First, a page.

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I need to evaluate this integral: $$I=\int_0^{\pi/2}\arctan^2\!\left(\frac{\sin x}{\sqrt3+\cos x}\right)dx$$ Maple and Mathematica cannot evaluate it in this form. Its numeric value is $$I\approx0.156371391375711701230837603266631522020409597791339398428...$$ that is not recognized by WolframAlpha and Inverse Symbolic Calculator+.

Is it possible to evaluate this integral in a closed form?

I found similar questions here, here and here, but approaches shown in the answers do not seem to be directly applicable here.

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    $\begingroup$ Please see this post for the similar problem: math.stackexchange.com/questions/1593334/…. $\endgroup$ – xpaul Dec 31 '15 at 19:21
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    $\begingroup$ Since $$\arctan^2\left(\frac{r\sin x}{1+r\cos x}\right)=-\frac14\ln^2\left(\frac{1+re^{ix}}{1+re^{-ix}}\right)$$ one may simply find the antiderivative of $$\frac i{4z}\ln^2\left(\frac{1+rz}{1+rz^{-1}}\right)$$ either by hand or with Mathematica and plug in the integration limits at $z=1$ and $z=i$ (the integrand is analytic in the first quadrant) . Cleo's answer should follow from some simplifications through the standard polylogarithm identities. $\endgroup$ – M.N.C.E. Jan 1 '16 at 7:44
  • $\begingroup$ @M.N.C.E. That should work, but the antiderivative looks scary. I hope there is a different approach to this problem. $\endgroup$ – Vladimir Reshetnikov Jan 2 '16 at 4:08
  • $\begingroup$ By the way, if you want, write \mathrm dx to generate $\mathrm dx$ as opposed to $dx$. $\endgroup$ – Mr Pie Apr 25 '18 at 4:58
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With the same approach I took in this answer, we have:

$$\begin{eqnarray*}\arctan\left(\frac{\sin x}{\sqrt{3}+\cos x}\right) &=& \text{Im}\log\left(\sqrt{3}+e^{ix}\right)\\&=&\text{Im}\sum_{n\geq 1}\frac{(-1)^{n+1}}{n\sqrt{3}^n}\,e^{inx}\\&=&\sum_{n\geq 1}\frac{(-1)^{n+1}}{n\sqrt{3}^n}\,\sin(nx)\tag{1}\end{eqnarray*} $$ and by computing $\int_{0}^{\pi/2}\sin(nx)\sin(mx)\,dx$ it follows that: $$\begin{eqnarray*}I&=&\int_{0}^{\pi/2}\arctan^2\left(\frac{\sin x}{\sqrt{3}+\cos x}\right)\,dx\\&=&\frac{\pi}{4}\,\text{Li}_2\left(\frac{1}{3}\right)+\sum_{m\neq n}\frac{(-1)^{n+m}}{nm\sqrt{3}^{n+m}}\int_{0}^{\pi/2}\sin(nx)\sin(mx)\,dx\tag{2}\end{eqnarray*}$$ but the last integral is zero if $n$ and $m$ have the same parity.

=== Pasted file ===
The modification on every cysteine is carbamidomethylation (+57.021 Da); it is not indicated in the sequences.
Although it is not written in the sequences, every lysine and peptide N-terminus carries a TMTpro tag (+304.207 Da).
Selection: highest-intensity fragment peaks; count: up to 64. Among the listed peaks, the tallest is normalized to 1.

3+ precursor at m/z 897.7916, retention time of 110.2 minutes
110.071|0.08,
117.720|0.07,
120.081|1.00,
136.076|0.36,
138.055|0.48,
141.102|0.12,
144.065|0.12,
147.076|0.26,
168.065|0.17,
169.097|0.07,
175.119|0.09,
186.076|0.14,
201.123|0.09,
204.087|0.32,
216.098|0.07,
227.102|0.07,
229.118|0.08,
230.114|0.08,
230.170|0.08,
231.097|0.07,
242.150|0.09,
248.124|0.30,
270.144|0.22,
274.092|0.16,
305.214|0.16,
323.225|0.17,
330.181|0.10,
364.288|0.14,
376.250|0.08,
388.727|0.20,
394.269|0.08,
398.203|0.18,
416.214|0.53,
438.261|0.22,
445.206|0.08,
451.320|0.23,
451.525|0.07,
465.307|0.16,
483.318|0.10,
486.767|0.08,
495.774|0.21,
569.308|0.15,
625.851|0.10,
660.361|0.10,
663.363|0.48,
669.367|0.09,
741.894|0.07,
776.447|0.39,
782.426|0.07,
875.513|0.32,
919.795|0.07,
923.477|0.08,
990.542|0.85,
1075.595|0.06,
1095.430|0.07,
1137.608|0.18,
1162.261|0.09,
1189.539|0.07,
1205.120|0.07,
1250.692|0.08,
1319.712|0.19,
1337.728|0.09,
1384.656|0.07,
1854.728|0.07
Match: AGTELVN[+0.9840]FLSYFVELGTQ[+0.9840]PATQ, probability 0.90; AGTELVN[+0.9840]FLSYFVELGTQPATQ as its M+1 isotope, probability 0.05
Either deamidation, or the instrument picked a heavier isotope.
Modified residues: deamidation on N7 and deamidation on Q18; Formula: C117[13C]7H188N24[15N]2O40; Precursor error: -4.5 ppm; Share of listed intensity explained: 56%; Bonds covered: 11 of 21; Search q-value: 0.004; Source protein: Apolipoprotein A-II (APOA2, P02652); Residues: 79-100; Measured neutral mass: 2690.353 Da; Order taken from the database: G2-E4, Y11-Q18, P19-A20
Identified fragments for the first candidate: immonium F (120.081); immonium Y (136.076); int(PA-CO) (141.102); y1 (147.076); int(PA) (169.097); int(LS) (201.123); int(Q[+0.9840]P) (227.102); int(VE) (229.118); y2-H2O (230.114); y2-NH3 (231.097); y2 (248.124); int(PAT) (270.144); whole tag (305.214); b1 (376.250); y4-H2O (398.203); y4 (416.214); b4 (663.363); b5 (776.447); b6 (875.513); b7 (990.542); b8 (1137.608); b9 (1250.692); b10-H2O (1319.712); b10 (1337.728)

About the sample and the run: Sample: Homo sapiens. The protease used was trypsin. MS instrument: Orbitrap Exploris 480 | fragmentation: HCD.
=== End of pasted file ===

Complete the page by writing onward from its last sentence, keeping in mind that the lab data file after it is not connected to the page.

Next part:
It follows that the last series in $(2)$ can be written as:

$$\begin{eqnarray*}-\sqrt{3}\sum_{a\geq 1}\sum_{b\geq 1}\frac{1}{(2b-1)3^{a+b}}\cdot\frac{(-1)^{a+b}}{(2a)^2-(2b-1)^2}\tag{3}\end{eqnarray*}$$ and by reindexing the last double series on $a+b=s$ we get:

$$\begin{eqnarray*}-\sqrt{3}\sum_{s\geq 2}\frac{(-1)^s}{3^s}\sum_{b=1}^{s-1}\frac{1}{2b-1}\cdot\frac{1}{(2s-2b)^2-(2b-1)^2}\tag{3}\end{eqnarray*}$$ than can be dealt through partial fraction decomposition and dilogarithm identities.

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$$I=\frac\pi{20}\ln^23+\frac\pi4\operatorname{Li_2}\left(\tfrac13\right)-\frac15\operatorname{Ti}_3\left(\sqrt3\right),$$ where $$\operatorname{Ti}_3\left(\sqrt3\right)=\Im\Big[\operatorname{Li}_3\left(i\sqrt3\right)\Big]=\frac{\sqrt3}8\Phi\left(-3,3,\tfrac12\right)=\frac{5\sqrt3}4\,{_4F_3}\!\left(\begin{array}c\tfrac12,\tfrac12,\tfrac12,\tfrac12\\\tfrac32,\tfrac32,\tfrac32\end{array}\middle|\tfrac34\right)-\frac{5\pi^3}{432}-\frac\pi{16}\ln^23.$$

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    $\begingroup$ This is not an answer. $\endgroup$ – Carl Mummert Dec 31 '15 at 20:44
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    $\begingroup$ @CarlMummert: And this is not a pipe. :-$)$ $\endgroup$ – Lucian Dec 31 '15 at 20:57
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    $\begingroup$ @BenLongo I doubt very much it could be made any simpler than the forms already shown here. See this answer and comments below it. $\endgroup$ – Vladimir Reshetnikov Jan 1 '16 at 4:15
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    $\begingroup$ Is there a table somewhere of known hypergeometric forms? $\endgroup$ – Ben Longo Jan 1 '16 at 19:42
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    $\begingroup$ @BenLongo The most extensive list I know (but still far from being complete): for $_2F_1$, for $_pF_q$. You also can download corresponding Mathematica notebooks from there. $\endgroup$ – Vladimir Reshetnikov Jan 1 '16 at 23:00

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